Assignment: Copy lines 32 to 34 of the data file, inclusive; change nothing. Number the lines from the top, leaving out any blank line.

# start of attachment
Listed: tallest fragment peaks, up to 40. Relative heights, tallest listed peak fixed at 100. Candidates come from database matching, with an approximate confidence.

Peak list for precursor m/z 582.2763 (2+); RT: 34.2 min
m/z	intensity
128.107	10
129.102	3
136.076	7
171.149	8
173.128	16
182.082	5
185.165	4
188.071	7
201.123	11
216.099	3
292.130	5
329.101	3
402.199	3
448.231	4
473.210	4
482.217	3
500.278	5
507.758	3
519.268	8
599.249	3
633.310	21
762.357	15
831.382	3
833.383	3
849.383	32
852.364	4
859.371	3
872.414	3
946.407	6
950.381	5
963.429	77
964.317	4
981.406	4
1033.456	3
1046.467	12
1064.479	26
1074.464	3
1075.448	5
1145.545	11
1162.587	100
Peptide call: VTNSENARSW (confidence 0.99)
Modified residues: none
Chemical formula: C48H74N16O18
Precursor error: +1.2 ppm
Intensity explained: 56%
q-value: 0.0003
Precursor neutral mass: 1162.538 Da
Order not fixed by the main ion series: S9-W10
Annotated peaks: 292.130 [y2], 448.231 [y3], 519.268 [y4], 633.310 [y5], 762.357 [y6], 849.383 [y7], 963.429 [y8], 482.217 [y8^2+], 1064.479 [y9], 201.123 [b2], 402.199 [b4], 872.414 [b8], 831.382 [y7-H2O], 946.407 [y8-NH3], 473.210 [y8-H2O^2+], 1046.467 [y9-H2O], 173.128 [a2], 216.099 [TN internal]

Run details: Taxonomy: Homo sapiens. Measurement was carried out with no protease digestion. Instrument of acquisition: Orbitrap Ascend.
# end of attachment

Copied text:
946.407	6
950.381	5
963.429	77